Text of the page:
The Abdominal Exam

“Your fingers are your eyes to see beneath the skin,” my stepfather says to me. “When you examine your patients, close your eyes and imagine what is beneath the surface.”

He and I–an experienced physician and a nascent medical student, respectively–are sitting on our living-room couch next to a twenty-year-old neighbor who’s asked for advice, after explaining that he’s had a sore throat, fever, and fatigue for the past two weeks.

Letter to My Patient

Dear Ms. S,

I’m honored to have known you, I’m glad I had a chance to hold your hand before your surgery, and I will forever remember you as my first patient who passed away.

Within the first few seconds of meeting you, I knew you were a sweet person and had a wonderful, giving soul. I hope you are at peace where you are now. I hope you are no longer suffering.


Ronna Edelstein

When my friend Madeline turned seventy, she celebrated in a big way: She walked a half-marathon; she hosted a cabaret for family and friends at which she sang and told stories; she traveled to China. Now, six years later, this dynamic woman has become a virtual prisoner in her apartment. She has undergone back surgery, suffered a nearly fatal intestinal infection and, after a fall, had bolts and screws placed in her hip. Her voice, which once broadcast her energy and joie de vivre, has dwindled to a whisper.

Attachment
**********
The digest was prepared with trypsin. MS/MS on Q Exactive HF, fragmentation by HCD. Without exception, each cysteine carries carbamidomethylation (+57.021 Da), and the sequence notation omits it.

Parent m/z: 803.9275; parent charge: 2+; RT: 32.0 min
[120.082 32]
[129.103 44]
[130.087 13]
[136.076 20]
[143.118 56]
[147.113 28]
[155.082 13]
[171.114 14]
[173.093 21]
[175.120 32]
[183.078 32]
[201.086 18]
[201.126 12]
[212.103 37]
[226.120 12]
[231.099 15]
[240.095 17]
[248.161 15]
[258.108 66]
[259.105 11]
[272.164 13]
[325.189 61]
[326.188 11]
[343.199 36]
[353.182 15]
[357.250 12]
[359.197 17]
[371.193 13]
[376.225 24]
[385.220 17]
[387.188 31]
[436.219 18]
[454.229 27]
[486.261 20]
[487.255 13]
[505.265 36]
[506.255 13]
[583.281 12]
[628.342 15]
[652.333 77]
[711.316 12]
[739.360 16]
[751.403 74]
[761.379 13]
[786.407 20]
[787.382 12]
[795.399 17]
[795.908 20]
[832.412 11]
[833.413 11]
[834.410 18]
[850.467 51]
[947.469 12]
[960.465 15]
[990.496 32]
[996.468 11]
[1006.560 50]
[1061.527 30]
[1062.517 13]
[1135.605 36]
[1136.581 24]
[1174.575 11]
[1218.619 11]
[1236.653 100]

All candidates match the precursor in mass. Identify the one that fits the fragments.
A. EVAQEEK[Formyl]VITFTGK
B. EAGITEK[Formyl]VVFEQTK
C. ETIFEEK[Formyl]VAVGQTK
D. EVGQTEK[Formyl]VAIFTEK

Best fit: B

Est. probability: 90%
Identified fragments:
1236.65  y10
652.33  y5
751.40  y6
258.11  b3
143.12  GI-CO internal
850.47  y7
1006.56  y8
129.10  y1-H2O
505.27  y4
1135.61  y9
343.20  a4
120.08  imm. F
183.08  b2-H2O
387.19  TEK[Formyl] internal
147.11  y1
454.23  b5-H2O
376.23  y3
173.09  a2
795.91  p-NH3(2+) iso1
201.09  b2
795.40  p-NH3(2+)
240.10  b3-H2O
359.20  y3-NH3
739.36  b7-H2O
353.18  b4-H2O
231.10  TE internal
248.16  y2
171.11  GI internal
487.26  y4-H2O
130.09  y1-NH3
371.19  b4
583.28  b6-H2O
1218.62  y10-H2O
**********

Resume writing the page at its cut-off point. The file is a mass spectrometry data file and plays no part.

The thread that links all of these bodily assaults is pain. Chronic, intense pain has drained away my friend’s energy and quality of life. No doctor has definitively diagnosed the source of her pain–or been able to find an antidote.

I feel a special sympathy for Madeline because, like her, I live a life in which pain plays a constant role.

Clapping Hands

“May I present to you the graduating class of meds…”
The uproarious burst of applause that always follows this statement is a wonderful sound–one that I’ve heard echoing through nine years now of medical graduation ceremonies. It’s the sound of the clapping hands of proud parents, exultant students, happy faculty and supportive staff who are all so glad to see this moment come.

Blessing Hands

During Hospital Week each year, the staff of our Chaplaincy Department go all over the hospital to bless the hands of caregivers. It is a simple ritual to validate the sacred work of caring for others. With anyone who feels comfortable participating, we chaplains take a little lotion, place it on the staff member’s hands, and, while clasping their hands, say, [Name], I bless these hands of yours, which labor in the care and healing of others in the name of the one who brings healing to us all. Amen.” 
Here are some of the things I’ve heard in the course of a twenty-four–hour period as I blessed the hands of everyday caregivers, holding their hands and looking them in the eyes: